URMC Mourns Passing of Pediatric Cardiologist Chloe Alexson

August 22, 2014

Chloe Alexson, a longtime pediatric cardiologist at University of Rochester Medical Center and one of the most decorated teachers in the School of Medicine and Dentistry’s history, passed away Aug. 17 at the age of 85.

Known for the extraordinary rapports she established with patients and an uncanny photographic memory, Alexson worked at the hospital and university for 45 years.

“She could remember every single patient she had, and the cardiac anomaly that they’d come in with,” said Marilyn Brown, M.D., pediatric gastroenterologist, who has known Alexson since 1960. “But it wasn’t work to her. She was always upbeat.”

Alexson knew from the age of 2 that she wanted to be a doctor. She grew up in Oradell, a small town in northern New Jersey, and went on to Cornell University for her undergraduate education, remaining convinced that medicine was her calling despite the era’s view of female physicians. In a recent essay on the School of Medicine and Dentistry’s alumni page, Alexson wrote:

Even the medical school interviewers didn’t change my mind. ‘My God! Another female! Why don’t you go home and have babies?’ That, of course, was not my experience at the University of Rochester, where I still remember with pleasure each of my interviews, discussing baseball with Dr. William Bradford, ecology (a brand new idea) with Dr. Hermann Rahn, having tea with Dean Whipple, and most of all being greeted by name and as if I mattered by Hilda DeBrine and Harriet Purdy in the Dean’s office. I wouldn’t and couldn’t have gone to any other school.

After graduating from the School of Medicine and Dentistry in 1954, she stayed in Rochester, joining Strong Hospital’s pediatric cardiology team. Alexson and James A. Manning, M.D., would soon be joined by J. Peter Harris, M.D., and the trio would make up the core of the division for the next several decades.

Those who worked alongside her knew from the early going that she possessed tremendous clinical talent. But it was the extraordinary way that she would connect with her patients — staying after hours to watch over them and crying with them when they lost a child — that those around her continue to remember.

“Chloe didn’t need iCARE in order to care. She demonstrated it every day,” said Harris, professor emeritus in the Department of Pediatrics, Cardiology in the School of Medicine and Dentistry. “She taught me that each child was a mystery unto itself that needed to be solved, and showed how to go about it in a caring manner. That’s why many of her patients kept in touch with her long after she retired.”

Alexson also threw herself headlong into teaching. When lecturing, she famously eschewed slides and Powerpoint, instead leaning into the podium, staring out into the audience, and speaking entirely from memory. Quickly, she gained a reputation as a tough, but fair, instructor who was always clear about her expectations.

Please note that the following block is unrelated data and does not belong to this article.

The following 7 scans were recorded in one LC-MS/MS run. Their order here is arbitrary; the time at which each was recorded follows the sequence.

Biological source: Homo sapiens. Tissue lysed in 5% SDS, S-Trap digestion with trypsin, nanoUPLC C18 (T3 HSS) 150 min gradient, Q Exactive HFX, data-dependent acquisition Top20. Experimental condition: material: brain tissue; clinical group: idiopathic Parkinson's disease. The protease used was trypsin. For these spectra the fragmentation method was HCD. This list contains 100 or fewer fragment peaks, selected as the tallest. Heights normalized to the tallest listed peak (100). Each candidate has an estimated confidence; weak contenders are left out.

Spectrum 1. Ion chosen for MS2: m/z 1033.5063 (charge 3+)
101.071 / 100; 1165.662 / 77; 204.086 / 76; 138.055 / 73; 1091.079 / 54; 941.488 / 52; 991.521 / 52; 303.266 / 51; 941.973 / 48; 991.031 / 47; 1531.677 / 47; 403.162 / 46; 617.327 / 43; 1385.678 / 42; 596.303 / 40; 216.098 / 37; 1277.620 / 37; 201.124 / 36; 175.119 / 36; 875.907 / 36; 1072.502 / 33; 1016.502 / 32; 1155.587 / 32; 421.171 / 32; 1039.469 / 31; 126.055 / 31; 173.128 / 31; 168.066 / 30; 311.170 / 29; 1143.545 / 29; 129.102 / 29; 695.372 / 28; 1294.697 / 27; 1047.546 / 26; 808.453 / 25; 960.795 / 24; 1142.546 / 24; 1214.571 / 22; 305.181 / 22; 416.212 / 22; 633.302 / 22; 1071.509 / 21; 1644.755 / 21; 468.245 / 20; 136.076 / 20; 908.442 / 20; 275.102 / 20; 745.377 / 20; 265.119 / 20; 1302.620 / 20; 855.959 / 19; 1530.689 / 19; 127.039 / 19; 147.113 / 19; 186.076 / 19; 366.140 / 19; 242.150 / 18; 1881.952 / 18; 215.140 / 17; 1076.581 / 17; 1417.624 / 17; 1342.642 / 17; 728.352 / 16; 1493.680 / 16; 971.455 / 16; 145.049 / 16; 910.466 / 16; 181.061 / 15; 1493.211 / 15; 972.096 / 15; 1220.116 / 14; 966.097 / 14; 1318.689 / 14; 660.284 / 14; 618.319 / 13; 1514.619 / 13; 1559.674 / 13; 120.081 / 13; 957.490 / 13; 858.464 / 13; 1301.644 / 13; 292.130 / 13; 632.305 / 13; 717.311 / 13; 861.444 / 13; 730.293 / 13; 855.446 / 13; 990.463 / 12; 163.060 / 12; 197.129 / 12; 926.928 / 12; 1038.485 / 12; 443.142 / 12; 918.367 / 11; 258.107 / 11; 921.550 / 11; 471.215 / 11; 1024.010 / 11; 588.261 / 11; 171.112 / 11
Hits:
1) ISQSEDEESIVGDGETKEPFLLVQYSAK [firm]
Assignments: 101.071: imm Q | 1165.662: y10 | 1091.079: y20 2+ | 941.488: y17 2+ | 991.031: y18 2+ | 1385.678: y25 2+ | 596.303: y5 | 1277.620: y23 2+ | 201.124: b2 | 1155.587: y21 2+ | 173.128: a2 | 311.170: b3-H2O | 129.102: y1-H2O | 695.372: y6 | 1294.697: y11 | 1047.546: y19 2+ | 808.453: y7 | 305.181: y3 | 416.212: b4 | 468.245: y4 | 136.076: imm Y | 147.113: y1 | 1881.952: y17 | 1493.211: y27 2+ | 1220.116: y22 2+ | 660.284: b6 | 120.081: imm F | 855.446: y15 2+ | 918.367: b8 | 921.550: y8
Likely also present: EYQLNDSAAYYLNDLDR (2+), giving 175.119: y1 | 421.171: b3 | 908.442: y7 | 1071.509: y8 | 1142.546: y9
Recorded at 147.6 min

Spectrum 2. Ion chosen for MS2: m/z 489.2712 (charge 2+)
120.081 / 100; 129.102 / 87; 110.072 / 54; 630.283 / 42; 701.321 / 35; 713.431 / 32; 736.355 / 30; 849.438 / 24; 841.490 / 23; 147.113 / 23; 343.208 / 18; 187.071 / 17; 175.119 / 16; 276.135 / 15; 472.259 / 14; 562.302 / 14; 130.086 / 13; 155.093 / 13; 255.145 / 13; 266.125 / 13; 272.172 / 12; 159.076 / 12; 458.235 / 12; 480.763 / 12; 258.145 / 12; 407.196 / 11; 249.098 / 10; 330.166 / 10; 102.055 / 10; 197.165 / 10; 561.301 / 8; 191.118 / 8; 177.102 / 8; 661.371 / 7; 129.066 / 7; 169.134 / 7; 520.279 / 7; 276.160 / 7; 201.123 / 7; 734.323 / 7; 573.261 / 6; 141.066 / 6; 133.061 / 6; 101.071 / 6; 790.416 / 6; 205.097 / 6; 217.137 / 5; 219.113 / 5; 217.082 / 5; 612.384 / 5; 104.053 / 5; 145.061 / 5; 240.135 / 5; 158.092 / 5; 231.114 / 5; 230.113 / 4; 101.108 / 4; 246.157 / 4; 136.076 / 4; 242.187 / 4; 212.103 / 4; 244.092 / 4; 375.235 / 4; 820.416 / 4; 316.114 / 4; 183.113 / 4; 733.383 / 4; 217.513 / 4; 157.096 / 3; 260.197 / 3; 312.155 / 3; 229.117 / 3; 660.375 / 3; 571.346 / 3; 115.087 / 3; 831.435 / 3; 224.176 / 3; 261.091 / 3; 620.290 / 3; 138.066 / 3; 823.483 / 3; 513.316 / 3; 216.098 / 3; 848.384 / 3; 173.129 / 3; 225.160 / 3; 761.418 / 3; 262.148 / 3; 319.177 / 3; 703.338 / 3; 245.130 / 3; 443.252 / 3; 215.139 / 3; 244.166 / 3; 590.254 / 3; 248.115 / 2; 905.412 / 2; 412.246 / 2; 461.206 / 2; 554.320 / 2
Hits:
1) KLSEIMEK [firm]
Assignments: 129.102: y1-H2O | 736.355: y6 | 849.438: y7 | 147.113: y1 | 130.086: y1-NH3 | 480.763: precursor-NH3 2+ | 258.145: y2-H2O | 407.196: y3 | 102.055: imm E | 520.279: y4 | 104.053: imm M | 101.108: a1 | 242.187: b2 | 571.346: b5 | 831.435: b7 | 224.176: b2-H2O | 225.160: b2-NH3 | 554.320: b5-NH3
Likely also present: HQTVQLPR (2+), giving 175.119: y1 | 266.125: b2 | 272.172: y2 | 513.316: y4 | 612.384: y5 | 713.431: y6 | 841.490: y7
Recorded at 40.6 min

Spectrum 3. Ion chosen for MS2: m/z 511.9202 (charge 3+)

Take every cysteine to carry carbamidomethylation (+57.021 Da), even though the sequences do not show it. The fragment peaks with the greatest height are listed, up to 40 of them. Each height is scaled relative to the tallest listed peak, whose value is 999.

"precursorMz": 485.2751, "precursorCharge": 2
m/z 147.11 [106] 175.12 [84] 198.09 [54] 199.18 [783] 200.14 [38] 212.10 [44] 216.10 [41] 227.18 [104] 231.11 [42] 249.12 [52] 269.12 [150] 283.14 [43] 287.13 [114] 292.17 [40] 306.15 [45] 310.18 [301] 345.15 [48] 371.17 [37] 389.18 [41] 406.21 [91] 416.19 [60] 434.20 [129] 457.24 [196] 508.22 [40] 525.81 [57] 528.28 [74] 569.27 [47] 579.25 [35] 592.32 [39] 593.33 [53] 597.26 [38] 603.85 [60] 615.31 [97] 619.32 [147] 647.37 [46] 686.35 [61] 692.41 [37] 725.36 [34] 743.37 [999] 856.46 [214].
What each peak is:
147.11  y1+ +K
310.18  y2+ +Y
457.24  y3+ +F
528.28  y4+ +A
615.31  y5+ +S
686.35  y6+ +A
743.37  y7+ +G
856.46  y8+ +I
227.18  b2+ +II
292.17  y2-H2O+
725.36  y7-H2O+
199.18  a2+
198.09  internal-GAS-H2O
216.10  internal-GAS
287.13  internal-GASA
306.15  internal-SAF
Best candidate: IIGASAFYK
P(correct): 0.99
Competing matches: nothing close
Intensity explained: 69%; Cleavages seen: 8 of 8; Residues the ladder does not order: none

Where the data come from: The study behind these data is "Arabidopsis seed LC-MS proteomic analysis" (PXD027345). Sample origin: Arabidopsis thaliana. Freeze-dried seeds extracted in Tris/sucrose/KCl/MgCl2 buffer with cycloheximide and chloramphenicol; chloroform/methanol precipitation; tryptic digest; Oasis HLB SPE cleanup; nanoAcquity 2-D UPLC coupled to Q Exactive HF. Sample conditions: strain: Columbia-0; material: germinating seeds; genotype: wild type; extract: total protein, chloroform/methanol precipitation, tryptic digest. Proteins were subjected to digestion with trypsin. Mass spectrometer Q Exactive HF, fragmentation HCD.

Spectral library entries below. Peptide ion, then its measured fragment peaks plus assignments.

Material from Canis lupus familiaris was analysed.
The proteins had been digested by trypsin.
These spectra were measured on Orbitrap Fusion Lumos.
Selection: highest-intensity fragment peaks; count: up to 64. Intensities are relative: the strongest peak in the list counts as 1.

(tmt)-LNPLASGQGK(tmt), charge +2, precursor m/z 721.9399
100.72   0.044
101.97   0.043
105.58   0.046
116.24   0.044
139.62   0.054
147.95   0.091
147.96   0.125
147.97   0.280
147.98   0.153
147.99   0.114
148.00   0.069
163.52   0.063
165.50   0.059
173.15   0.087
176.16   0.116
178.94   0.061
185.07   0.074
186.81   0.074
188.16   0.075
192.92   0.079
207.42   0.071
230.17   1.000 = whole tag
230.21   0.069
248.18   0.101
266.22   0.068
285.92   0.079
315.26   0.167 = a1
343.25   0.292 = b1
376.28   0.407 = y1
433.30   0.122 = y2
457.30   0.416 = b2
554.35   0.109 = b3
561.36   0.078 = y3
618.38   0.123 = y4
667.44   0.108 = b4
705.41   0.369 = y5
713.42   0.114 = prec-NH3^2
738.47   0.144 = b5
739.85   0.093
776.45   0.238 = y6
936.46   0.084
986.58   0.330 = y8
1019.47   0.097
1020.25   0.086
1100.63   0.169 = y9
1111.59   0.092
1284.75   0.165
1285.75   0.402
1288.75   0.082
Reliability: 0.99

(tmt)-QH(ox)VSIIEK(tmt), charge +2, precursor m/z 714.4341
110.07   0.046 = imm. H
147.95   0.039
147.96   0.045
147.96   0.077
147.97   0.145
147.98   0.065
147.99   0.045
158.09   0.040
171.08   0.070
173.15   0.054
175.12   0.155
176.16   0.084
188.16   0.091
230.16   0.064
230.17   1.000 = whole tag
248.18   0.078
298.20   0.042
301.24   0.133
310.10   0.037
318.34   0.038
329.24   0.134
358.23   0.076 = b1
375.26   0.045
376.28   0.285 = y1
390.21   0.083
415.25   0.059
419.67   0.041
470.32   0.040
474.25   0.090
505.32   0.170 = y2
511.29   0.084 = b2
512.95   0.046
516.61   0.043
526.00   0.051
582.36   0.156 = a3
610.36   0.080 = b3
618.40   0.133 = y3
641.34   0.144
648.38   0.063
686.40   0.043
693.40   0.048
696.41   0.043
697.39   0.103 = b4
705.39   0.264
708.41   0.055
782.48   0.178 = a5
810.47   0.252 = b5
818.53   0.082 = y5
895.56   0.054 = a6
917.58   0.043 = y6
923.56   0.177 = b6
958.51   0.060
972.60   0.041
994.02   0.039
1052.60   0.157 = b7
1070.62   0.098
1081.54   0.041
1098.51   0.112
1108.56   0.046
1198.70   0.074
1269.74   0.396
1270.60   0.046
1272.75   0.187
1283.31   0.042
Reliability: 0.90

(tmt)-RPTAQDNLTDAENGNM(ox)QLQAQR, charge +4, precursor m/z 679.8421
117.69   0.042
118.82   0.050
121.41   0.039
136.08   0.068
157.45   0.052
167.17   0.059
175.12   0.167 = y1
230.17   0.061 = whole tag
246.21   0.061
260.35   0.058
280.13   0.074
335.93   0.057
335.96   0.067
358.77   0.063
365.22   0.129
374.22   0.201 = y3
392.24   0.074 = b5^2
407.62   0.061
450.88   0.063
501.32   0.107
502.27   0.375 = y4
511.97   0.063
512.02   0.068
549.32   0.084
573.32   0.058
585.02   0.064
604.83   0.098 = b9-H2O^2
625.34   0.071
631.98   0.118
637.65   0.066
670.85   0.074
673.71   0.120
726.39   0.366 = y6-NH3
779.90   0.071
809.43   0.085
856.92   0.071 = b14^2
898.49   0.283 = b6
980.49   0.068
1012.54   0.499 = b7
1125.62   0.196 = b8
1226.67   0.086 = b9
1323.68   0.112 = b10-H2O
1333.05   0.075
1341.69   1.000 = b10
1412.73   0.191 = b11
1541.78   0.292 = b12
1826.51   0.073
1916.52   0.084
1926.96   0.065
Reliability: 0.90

“With the trainees — the residents and the medical students — she was a little intimidating,” said David Siegel, M.D., M.P.H., chief of the Division of Pediatric Rheumatology at UR Medicine’s Golisano Children’s Hospital. “Never because she was mean, but she was very direct and said what was on her mind. She had high expectations and told you so in a way that didn’t leave any ambiguity about it.”

But Siegel and others appreciated her approach, so much so that the school’s annual teaching awards were often an afterthought.

“There’s no question in my mind that she was the best teacher I ever had in medical school,” said Elise van der Jagt, M.D., M.P.H., chief of the Division of Pediatric Hospital Medicine, who first met Alexson in 1973. “Year after year, she got either the medical school teaching award or the resident teaching award — it must have been close to 10 or 12 years in a row.”

Her long tenure spanned numerous changes in clinical care and many technological advances. But while she realized the benefits that came with the new tools, she continued to worry that they were replacing physicians’ ability to diagnose patients on their own.

“She didn’t really like the technology. She was a hands-on physician, and she would use the technology to confirm what she already knew from her physical exam,” said Mary Anne Rees, chief sonographer in the Division of Pediatric Cardiology. “She would tell you, if she had her way, I wouldn’t have had a job. Because she would always say ‘We (EKG) too much!’”

After retiring in 2001, she continued to volunteer in the School of Medicine and Dentistry alumni office. She stayed in close contact with many at the Medical Center, often getting breakfast with Harris or coffee with Rees.

She spent her final years in an independent living community, where she quickly grew weary of decimating her neighbors in afternoon Scrabble tournaments. Instead, she continued to find her way back to the University, where she’d pitch in with various alumni efforts.

In her alumni essay, she wrote that she was often asked what her wish is for current SMD students:

My answer is that I hope that when they’re my age, they bound out of bed in the morning eager to go to work as I still am. Every morning I thank God that I knew what I wanted to be when I grew up — and that I was right.

Alexson is predeceased by her husband, William Vincent Alexson. She is survived by her three sons, Timothy (Alison) Alexson, Andrew (Gayle) Alexson, and Peter (Heather) Alexson and grandson, William Alexson.

Her service and interment were held privately; her family asks mourners to consider a donation to Golisano Children’s Hospital. More remembrances can be found in the guestbook of her Democrat & Chronicle obituary.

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